Here’s a comms strategy that didn’t work for me:
I signed up for a new tool and tried it out.
Almost immediately after signing up (we’re talking a matter of minutes) I receive an email asking how I’m finding it.
While it felt far too early to be asked for my views (I’d barely finished installing the tool), I had a poor experience quite early on. So I sent some feedback about an hour later. I gave lots of feedback on why it wasn’t the best experience for me, and gave constructive suggestions on what could potentially be improved.
I did get a few replies acknowledging this. However…
3 days later, I get an email asking how it’s going with the tool.
5 days after that, I get an email saying I haven’t used the tool for about a week, and they’d love to hear my feedback.
I’m no comms person, and I understand getting these things right is tricky. But as a user, the dialogue I have with a company makes a huge difference in how I feel about them – automated or not. The two automated emails I got after initially sending some lengthy feedback felt impersonal and honestly irritating to me.
Some suggestions from this experience:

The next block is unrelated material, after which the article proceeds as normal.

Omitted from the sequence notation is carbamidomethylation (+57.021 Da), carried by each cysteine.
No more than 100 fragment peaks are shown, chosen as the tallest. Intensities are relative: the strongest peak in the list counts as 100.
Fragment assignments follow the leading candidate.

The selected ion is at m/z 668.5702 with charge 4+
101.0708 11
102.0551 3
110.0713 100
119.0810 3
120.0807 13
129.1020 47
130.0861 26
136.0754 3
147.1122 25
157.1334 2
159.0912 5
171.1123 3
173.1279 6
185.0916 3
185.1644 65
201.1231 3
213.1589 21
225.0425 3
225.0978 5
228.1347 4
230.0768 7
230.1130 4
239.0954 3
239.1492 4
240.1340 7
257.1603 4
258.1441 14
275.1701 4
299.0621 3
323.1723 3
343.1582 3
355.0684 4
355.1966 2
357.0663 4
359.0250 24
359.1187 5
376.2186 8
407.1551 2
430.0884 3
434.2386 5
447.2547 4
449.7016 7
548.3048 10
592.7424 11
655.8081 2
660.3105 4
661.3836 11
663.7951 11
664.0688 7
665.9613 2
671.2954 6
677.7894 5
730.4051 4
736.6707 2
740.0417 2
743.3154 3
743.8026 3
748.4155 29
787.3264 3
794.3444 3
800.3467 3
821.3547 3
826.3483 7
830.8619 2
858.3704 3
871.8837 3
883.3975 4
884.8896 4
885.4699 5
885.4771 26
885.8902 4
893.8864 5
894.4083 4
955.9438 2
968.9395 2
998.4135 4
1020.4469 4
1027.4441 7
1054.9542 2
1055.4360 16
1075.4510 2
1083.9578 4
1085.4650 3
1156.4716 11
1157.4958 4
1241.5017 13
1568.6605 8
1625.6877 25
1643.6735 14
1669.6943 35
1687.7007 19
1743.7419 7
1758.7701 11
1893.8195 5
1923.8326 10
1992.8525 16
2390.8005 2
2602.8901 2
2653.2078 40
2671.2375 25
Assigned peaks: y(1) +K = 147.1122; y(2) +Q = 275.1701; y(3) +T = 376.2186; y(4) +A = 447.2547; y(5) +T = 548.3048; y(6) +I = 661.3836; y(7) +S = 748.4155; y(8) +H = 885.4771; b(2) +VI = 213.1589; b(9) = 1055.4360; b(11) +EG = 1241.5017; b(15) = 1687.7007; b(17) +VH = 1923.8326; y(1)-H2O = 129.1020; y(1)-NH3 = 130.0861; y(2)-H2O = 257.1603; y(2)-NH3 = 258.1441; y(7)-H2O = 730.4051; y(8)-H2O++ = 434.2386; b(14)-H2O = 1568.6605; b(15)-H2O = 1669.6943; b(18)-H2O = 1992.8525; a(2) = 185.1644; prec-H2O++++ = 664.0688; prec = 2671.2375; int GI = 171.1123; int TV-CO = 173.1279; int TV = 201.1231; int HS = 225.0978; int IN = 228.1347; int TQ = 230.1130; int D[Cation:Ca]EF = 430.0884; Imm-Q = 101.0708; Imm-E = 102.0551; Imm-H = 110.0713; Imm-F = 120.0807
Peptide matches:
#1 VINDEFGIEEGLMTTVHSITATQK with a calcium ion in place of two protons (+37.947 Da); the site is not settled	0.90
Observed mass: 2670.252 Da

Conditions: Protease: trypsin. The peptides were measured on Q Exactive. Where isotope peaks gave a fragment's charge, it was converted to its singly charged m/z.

- It’s probably a bit premature to send an auto email asking for feedback so soon after signup. Give the person a bit of breathing space.
- If someone responds to your first email with feedback, send them different emails to the people who don’t respond at all. Or don’t email them at all. It feels impersonal to get emails that come across as trying to give a warm fuzzy feeling, when the message isn’t in sync with your previous comms.
- Pay close attention to the people who give detailed and thorough feedback. I fully accept many of my suggestions may be flat out wrong for the company I’m sending them to. But it takes time to write these responses. Even if the ideas don’t match up with your plans, don’t overlook asking your vocal (but constructive) commenters for feedback on things you’re working on.
- Make it easy to opt out – and be sure to honour any opt out requests.
And please, please, stop auto-opting people into marketing newsletters when they register for your service. At least give them a way to opt out at signup.
If going for full-on personalisation is a challenge – keep it simple. Don’t try to automate friendly emails from your CEO, with wording that sounds tailored, if you blast them to everyone on your list.